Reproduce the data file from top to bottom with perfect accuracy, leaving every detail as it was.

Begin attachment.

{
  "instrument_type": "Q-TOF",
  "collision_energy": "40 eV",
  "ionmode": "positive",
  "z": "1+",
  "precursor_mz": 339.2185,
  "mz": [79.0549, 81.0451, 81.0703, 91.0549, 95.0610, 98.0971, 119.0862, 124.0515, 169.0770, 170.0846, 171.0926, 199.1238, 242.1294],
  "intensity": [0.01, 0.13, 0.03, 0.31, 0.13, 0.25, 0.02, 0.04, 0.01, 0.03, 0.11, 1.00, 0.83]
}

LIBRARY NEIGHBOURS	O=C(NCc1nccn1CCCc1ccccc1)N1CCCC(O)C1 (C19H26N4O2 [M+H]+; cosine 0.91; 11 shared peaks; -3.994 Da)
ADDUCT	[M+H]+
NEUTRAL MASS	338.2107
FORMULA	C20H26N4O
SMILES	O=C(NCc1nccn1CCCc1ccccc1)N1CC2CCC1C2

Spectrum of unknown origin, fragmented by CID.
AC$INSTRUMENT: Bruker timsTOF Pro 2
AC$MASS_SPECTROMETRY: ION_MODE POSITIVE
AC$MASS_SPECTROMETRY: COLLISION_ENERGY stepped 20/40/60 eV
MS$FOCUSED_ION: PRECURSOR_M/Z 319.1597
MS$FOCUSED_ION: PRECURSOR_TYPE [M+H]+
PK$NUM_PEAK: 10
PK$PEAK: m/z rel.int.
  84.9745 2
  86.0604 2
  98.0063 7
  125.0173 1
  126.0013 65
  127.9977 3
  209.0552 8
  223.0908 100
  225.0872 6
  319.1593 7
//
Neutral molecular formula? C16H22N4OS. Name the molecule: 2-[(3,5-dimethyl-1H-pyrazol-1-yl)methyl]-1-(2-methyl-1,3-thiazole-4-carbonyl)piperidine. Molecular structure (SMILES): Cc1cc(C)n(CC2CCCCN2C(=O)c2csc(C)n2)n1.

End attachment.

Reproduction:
{
  "instrument_type": "Q-TOF",
  "collision_energy": "40 eV",
  "ionmode": "positive",
  "z": "1+",
  "precursor_mz": 339.2185,
  "mz": [79.0549, 81.0451, 81.0703, 91.0549, 95.0610, 98.0971, 119.0862, 124.0515, 169.0770, 170.0846, 171.0926, 199.1238, 242.1294],
  "intensity": [0.01, 0.13, 0.03, 0.31, 0.13, 0.25, 0.02, 0.04, 0.01, 0.03, 0.11, 1.00, 0.83]
}

LIBRARY NEIGHBOURS	O=C(NCc1nccn1CCCc1ccccc1)N1CCCC(O)C1 (C19H26N4O2 [M+H]+; cosine 0.91; 11 shared peaks; -3.994 Da)
ADDUCT	[M+H]+
NEUTRAL MASS	338.2107
FORMULA	C20H26N4O
SMILES	O=C(NCc1nccn1CCCc1ccccc1)N1CC2CCC1C2

Spectrum of unknown origin, fragmented by CID.
AC$INSTRUMENT: Bruker timsTOF Pro 2
AC$MASS_SPECTROMETRY: ION_MODE POSITIVE
AC$MASS_SPECTROMETRY: COLLISION_ENERGY stepped 20/40/60 eV
MS$FOCUSED_ION: PRECURSOR_M/Z 319.1597
MS$FOCUSED_ION: PRECURSOR_TYPE [M+H]+
PK$NUM_PEAK: 10
PK$PEAK: m/z rel.int.
  84.9745 2
  86.0604 2
  98.0063 7
  125.0173 1
  126.0013 65
  127.9977 3
  209.0552 8
  223.0908 100
  225.0872 6
  319.1593 7
//
Neutral molecular formula? C16H22N4OS. Name the molecule: 2-[(3,5-dimethyl-1H-pyrazol-1-yl)methyl]-1-(2-methyl-1,3-thiazole-4-carbonyl)piperidine. Molecular structure (SMILES): Cc1cc(C)n(CC2CCCCN2C(=O)c2csc(C)n2)n1.